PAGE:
FA Learning. It will comprise:
• Renewed content incorporating
Respect across relevant
FA Learning courses:
- Laws of the Game.
- Basic Refereeing Course.
- Age appropriate coaching
- Safeguarding Children
- Welfare Officers Workshop.
- Coaching Children Online.
- Psychology for Level 1 Online.
- Equality Workshop.
- Race Equality Workshop.
- Disability Equality Workshop.
- Coaching Disabled
- Emergency First Aid.
• An interactive online module
for football parents/carers
and spectators, launching on
TheFA.com in October.
• New content embedding the
Respect philosophy in all
FA Learning coaching awards.
• Behavioural standards and best
practice being at the forefront
of the way in which The FA’s new
licensed tutor workforce will work
across the grassroots game.
For more information on the
educational services available go
to www.TheFA.com/Respect or call
the FA Learning hotline on 0870
28 Respect Guide for Leagues Respect Guide for Leagues 29
Welfare Officers and
the Respect programme
Safeguarding children is an integral
aspect of the Respect programme. It’s
about raising awareness that bullying
and verbal, emotional and physical
abuse will not be tolerated in football.
The Football Association requires all
leagues and clubs with youth teams
to have a named Welfare Officer with
an ‘accepted’ CRB check for the club
to affiliate for the 2008-09 season.
League and Club Welfare Officers
should contact their County
Welfare Officer to find out about
opportunities for Welfare Officer
training and meetings.
As Respect is all about creating a
fun and safe environment, there are
specific ways in which League and
Club Welfare Officers can assist the
The League Welfare Officer should:
• Promote the Respect programme
as part of measures to safeguard
children in the league.
• Attend the Respect club
information session run by the
• Ensure Club Welfare Officers
are familiar with the Respect
• Monitor behaviour in the league
and feedback to The FA.
• Ensure the Respect Codes of
Conduct are distributed and used.
The Club Welfare Officer should:
• Promote the Respect programme
as part of the measures to create
positive football experiences within
• Attend the Respect information
session held by the league and
any such sessions held by the club.
• Help people to understand the
Codes of Conduct and to keep
within the Respect Designated
• Talk to the County FA Welfare
Officer if any incidents of bullying,
harassment, discrimination or abuse
arise in the club.
For further information on the role
of Welfare Officers please go to
30 Respect Guide for Leagues Respect Guide for Leagues
Monitoring and evaluation is key
to measuring the impact of the
Respect programme and The FA will
be collecting data from a variety of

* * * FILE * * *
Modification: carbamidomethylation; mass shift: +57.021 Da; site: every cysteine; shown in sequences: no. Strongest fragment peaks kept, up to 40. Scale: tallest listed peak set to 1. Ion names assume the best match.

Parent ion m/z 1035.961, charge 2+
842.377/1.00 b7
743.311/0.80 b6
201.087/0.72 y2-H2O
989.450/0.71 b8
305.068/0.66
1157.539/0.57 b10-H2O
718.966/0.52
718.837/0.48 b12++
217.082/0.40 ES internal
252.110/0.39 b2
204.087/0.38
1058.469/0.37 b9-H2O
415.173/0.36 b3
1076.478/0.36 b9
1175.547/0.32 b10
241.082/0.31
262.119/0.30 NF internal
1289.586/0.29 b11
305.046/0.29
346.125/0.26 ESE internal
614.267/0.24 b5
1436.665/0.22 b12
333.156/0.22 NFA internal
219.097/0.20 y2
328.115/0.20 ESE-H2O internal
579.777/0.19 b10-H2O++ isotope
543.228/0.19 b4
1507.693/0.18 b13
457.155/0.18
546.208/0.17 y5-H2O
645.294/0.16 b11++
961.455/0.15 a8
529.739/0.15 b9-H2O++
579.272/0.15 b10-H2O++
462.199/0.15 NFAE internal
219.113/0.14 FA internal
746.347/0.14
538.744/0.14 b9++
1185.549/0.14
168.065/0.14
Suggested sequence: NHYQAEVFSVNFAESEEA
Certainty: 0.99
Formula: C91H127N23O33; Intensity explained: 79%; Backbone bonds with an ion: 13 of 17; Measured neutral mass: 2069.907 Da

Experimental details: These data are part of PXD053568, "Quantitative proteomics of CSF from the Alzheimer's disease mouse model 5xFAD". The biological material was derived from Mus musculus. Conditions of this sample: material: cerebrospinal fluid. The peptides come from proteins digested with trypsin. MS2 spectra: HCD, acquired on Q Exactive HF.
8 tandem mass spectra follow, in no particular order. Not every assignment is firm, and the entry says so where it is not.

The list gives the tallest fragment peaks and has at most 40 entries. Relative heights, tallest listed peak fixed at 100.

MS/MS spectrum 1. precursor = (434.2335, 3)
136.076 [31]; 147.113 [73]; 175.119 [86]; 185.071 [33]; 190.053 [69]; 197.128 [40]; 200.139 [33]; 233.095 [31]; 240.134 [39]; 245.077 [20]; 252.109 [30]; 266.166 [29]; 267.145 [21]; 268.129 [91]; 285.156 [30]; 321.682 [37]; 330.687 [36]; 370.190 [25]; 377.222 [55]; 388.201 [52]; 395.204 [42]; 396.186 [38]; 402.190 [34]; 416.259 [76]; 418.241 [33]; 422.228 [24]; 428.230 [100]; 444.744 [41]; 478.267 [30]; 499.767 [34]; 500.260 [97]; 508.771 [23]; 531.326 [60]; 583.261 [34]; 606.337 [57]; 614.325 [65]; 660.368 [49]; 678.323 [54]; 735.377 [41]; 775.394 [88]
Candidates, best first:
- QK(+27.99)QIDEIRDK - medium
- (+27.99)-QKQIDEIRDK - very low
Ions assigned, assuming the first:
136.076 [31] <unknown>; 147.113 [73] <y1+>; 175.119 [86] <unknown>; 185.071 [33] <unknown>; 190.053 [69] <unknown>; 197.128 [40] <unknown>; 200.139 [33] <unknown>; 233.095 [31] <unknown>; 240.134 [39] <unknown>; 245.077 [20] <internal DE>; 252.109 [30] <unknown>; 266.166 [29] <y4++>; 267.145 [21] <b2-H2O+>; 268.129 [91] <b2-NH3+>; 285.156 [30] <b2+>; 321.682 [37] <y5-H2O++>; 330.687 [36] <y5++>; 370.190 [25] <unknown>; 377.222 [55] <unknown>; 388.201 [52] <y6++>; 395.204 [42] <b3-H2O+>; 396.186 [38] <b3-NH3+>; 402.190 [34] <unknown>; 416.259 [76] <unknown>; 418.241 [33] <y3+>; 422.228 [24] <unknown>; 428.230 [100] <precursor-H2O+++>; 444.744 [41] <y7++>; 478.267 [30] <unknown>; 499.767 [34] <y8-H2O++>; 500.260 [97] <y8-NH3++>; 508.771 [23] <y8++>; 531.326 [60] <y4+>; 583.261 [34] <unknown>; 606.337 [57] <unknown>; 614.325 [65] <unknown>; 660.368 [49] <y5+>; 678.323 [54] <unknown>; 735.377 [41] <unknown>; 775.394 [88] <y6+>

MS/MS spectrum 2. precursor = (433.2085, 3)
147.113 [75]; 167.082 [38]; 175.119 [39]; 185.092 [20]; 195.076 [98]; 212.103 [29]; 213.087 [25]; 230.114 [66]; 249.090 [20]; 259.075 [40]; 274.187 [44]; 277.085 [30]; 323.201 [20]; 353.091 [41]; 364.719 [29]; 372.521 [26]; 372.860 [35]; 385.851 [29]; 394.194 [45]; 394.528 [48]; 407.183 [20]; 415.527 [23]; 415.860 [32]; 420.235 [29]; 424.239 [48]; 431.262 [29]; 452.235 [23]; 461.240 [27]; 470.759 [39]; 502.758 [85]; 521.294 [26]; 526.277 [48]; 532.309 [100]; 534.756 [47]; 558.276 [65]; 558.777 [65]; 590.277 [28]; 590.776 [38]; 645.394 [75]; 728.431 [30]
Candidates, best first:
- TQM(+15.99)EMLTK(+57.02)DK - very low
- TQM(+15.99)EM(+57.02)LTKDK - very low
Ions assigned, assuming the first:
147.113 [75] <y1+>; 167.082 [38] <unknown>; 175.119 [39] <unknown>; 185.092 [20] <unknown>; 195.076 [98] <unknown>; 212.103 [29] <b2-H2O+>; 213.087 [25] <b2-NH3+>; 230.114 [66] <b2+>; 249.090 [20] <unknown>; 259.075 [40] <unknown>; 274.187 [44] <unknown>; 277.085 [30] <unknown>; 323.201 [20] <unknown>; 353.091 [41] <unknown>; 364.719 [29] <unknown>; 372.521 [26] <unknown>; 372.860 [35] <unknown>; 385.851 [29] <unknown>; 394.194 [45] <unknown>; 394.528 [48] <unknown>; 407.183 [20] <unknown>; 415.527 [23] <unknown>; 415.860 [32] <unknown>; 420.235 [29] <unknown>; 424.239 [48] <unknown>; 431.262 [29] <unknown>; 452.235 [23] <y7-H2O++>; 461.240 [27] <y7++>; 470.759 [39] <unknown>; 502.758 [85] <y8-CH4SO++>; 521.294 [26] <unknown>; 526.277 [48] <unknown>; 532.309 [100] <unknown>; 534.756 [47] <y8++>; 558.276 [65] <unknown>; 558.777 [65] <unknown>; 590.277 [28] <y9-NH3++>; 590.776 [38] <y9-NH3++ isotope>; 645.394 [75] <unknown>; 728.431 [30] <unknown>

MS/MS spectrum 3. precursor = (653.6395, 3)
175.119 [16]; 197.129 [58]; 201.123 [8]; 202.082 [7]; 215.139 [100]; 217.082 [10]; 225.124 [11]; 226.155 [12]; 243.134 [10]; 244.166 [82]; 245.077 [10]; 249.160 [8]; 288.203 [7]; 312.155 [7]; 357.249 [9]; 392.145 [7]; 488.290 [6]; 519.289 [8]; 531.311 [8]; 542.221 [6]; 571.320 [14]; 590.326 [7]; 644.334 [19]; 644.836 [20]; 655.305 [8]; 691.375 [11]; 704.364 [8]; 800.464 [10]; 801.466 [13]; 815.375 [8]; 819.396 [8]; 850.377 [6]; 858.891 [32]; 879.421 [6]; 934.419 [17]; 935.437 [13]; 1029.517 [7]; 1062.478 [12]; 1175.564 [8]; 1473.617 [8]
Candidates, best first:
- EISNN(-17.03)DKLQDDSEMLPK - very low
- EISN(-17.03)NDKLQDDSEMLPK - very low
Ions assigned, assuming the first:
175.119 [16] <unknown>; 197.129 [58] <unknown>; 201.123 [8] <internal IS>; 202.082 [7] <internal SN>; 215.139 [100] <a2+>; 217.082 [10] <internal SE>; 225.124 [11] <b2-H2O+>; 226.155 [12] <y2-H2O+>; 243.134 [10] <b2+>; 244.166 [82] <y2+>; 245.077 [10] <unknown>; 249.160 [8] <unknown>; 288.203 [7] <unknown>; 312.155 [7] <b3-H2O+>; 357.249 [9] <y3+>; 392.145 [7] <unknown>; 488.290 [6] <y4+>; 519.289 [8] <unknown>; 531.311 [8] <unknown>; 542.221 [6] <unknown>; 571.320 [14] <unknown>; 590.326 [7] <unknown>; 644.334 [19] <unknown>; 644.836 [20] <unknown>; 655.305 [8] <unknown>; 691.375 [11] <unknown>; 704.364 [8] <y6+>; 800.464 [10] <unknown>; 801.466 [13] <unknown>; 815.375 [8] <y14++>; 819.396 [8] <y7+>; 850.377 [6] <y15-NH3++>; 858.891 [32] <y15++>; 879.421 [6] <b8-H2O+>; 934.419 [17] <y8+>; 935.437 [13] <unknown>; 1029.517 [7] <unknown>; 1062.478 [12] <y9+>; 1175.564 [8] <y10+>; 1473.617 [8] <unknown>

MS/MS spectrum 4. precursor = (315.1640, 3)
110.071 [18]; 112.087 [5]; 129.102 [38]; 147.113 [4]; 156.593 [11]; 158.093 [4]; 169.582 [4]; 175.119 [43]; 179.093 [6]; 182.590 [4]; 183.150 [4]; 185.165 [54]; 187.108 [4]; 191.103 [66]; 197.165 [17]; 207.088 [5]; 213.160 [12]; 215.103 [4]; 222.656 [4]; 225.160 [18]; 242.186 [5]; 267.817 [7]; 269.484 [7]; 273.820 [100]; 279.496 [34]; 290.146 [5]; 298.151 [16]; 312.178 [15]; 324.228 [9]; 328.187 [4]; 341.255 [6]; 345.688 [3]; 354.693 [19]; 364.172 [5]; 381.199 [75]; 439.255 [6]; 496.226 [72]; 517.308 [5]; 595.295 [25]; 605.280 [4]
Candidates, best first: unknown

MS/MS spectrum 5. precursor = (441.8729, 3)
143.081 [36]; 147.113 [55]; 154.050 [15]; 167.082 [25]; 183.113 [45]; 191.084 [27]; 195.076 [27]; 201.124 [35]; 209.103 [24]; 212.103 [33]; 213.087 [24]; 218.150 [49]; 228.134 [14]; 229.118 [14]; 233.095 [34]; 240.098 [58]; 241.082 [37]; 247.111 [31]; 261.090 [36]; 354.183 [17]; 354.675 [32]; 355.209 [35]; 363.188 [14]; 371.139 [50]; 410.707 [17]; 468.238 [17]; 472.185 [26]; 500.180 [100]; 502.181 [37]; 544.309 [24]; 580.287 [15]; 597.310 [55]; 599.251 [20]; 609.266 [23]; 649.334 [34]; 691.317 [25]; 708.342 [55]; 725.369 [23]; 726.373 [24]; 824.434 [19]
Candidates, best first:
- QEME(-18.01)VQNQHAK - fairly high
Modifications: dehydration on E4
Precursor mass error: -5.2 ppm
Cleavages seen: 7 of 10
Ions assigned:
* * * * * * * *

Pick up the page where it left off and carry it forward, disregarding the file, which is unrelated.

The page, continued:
sources. One way is through feedback
In leagues which use The FA’s Full-
Time League Management System,
and appoint referees to fixtures,
referees who have access to a
computer and the internet will be
able to log on and answer a few
quick questions about:
• The behaviour of the teams,
officials and spectators at
• Their own enjoyment of the
matches they officiate.
If your league is already using
Full-Time then go to www.TheFA.com/
Respect/monitoring to access the
information you need to set-up your
league which includes linking ‘your’
referees to the online feedback system.
For those leagues who were involved,
the system is very similar to the one
used in the Respect pilot.
If your league is not already using
Full-Time and wants to set up on The
FA’s system, go to www.TheFA.com/
FullTime to register.
Using Full-Time has many benefits,
beyond enabling your referees to have
their say about behaviour. County
Football Associations will also run
free workshops to introduce the wider
Full-Time services to leagues.
In addition to the behaviourmonitoring
via referees, we will
also be using a variety of research
methods across the game to gather
information on behaviour. These
will include surveys, interviews with
participants, focus group sessions,
message boards and the use of video
diaries with selected participants.
You do not have to use Full-Time
to be involved in Respect but we
recommend that you sign up to one
of the free workshops to be shown
the benefits of using it.
32 Respect Guide for Leagues
Respect Guide for Leagues 33
The red card
If you’re a football administrator, referee
or coach, did you know The FA can help
you carry out all your administrative
To kick-off, all you need is a FAN
(FA Number) – in fact, you’ve probably
already got one.
To obtain or ascertain your FAN and
password, go to www.TheFA.com/FAN
Then go to your County FA website, click
on ‘Member Services’, type in your FAN
and password – and away you go.
You can use the system to update league/
club information, pay fines, affiliate online
and file disciplinary reports – and a lot
more besides. And it’s absolutely free.
Contact your County FA to find out
about free Full-Time workshops.
34 Respect Guide for Leagues
The Football Association
25 Soho Square
T +44 (0)20 7745 4545
F +44 (0)20 7745 4546
36 Respect Guide for Leagues